- tend to micromanage people at work.
Why are control freaks so controlling?
Like so many unhealthy behaviors, controlling behavior is the result of fear and anxiety. The controlling person doesn’t trust others and feels he/she is holding everything together. If they drop the ball, the world might fall apart and that is frightening indeed.
Some event or situation in the past likely triggered the control freak’s loss of trust in other people or the world in general. Therefore, the only way to keep the world spinning is to control everything. And that can be exhausting.
Also, control freaks are very uncomfortable with the feeling of helplessness over others. This may have been the result of not getting certain physical or emotional needs met as a child.
To further add to the problem, control freaks often get rewarded for their buttoned-up, high level functioning in the way of promotions and success, but eventually the behavior catches up with them in some not-so-positive ways.
According to Helen Kirwan-Taylor in her 2007 article in The Guardian, control freaks suffer in a variety of ways from their own negative behaviors and needs.
“A study by the University of Bradford Management Centre found that control freaks were more prone to insomnia, palpitations, high blood pressure and chronic fatigue. By their nature, control freaks are not optimists. Seldom are they the life and soul of the party. And it’s not until the company is run to the ground, the employees leave or the wife walks out, that the control freak realizes it’s time to change.”
Ironically, their controlling behavior leads them to the ultimate loss of control when a job or marriage ends, people pull away from them, or they get sick.
How to Deal with a Control Freak
If you are dealing with a control freak in your life, you don’t (and shouldn’t) have to sit back and take it. There are actions you can take to keep a control freak’s freaky behavior under control.
- Verbalize to the person firmly but kindly that you recognize the controlling behavior and won’t put up with it. Don’t give them reason to push you around.
- When the controlling person is your spouse, friend, or business associate, and you must spend time with them, emphasize that you are committed to working as a team, but not in a situation where one person rules over the other.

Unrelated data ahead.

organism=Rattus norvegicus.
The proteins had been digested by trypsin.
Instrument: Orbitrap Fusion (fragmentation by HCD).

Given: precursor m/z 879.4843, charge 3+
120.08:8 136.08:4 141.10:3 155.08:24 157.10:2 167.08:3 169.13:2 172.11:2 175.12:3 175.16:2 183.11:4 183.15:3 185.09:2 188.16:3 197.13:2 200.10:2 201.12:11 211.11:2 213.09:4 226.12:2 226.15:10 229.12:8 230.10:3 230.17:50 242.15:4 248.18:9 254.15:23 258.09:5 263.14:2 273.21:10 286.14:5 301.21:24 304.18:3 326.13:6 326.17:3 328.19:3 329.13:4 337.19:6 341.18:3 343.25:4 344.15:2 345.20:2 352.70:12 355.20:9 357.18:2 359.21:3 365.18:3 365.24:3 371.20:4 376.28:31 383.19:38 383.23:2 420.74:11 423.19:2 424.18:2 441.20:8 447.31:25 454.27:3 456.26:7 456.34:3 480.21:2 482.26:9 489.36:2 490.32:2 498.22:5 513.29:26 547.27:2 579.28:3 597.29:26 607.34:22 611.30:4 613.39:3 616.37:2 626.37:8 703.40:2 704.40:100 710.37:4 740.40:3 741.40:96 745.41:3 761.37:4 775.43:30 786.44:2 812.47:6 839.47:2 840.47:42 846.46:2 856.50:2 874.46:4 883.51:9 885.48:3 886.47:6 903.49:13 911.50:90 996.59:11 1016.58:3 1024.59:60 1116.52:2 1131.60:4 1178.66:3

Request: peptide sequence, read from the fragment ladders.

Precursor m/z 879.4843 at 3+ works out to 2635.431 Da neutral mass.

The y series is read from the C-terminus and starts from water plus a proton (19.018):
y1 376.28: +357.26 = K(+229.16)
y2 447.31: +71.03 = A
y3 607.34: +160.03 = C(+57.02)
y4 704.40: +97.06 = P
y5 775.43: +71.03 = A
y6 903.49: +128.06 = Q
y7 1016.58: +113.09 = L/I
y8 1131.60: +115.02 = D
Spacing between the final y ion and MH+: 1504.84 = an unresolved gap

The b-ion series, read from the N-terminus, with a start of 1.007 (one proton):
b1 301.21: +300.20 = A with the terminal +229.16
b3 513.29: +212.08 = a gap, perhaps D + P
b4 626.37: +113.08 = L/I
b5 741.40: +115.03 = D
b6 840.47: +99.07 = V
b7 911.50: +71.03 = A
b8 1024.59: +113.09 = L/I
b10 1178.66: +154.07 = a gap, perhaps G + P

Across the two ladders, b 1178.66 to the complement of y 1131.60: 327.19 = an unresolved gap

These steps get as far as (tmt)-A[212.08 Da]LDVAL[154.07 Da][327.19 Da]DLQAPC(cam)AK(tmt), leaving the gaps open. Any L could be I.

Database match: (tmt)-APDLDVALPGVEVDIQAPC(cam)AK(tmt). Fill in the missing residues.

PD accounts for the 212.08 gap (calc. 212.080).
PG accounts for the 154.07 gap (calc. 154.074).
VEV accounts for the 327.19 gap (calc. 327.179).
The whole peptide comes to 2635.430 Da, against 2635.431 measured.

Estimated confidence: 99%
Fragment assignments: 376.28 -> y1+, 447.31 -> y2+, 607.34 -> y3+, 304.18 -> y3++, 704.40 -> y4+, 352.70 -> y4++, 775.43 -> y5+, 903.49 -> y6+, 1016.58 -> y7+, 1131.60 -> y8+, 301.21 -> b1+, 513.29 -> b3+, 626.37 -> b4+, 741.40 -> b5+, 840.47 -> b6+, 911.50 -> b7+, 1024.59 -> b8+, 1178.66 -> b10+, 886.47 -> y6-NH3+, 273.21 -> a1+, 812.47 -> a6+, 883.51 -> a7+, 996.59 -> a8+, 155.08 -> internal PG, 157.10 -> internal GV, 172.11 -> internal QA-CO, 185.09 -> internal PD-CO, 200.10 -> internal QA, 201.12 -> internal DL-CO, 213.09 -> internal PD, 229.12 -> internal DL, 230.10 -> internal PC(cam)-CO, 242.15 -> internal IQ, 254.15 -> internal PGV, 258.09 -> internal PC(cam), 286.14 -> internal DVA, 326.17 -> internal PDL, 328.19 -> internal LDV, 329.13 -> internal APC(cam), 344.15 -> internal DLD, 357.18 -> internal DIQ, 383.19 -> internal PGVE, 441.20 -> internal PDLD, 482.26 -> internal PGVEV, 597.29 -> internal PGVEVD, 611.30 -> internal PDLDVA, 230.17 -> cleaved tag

- Assert yourself when necessary in a calm and levelheaded way. Often bullies will back down when confronted with a strong, mature, and communicative person.
- However, some controlling people may feel threatened when you try to assert yourself, and they may raise their voice, get more verbally aggressive, or act out in some unpleasant way. Stand your ground and don’t back down just to “keep the peace.”
- When control freaks don’t get their way, they sometimes revert to passive aggressive behaviors (like pouting, guilt-trips, or other manipulations) in order to “trick” you into conforming to their demands. Recognize passive aggressive behavior as another form of control, and point it out when you see it.
- Control freaks can throw you off balance with confusing behaviors and words to make you feel at fault. Recognize this for what it is — an attempt to obfuscate in order to control and keep you in place.
- If the controller’s behaviors worry or frighten you (ie: driving dangerously, working too many hours, etc.) attempt to negotiate a behavior change, at least while you are with the person.
- Seek counseling. Unfortunately, many controlling people don’t address the behavior until something bad happens — they are fired, a spouse leaves, a friend drops them. If you are married to a control freak, try marriage counseling before the behavior drives you apart.
- Remove yourself from the person. If you feel you have lost your dignity, identity, security, peace of mind, or happiness as the result of living with or working for a control freak, then it’s time to move on. Don’t allow a control freak to dominate your life and steal your joy.
If you see yourself as a control freak, then you are more than halfway toward making positive change and improving all of your relationships — and your health. Awareness of the problem is a gigantic leap in the right direction.
Controlling behavior is learned behavior, reinforced over years of practice. It will take time to unlearn the automatic responses and negative habits that you’ve carried for years. This will take some dedicated work with a counselor and regular practice to retrain yourself in new ways of behaving and thinking.
Do you know a control freak or live with one? How has it impacted your life and how are you dealing with it?
For further reading . . .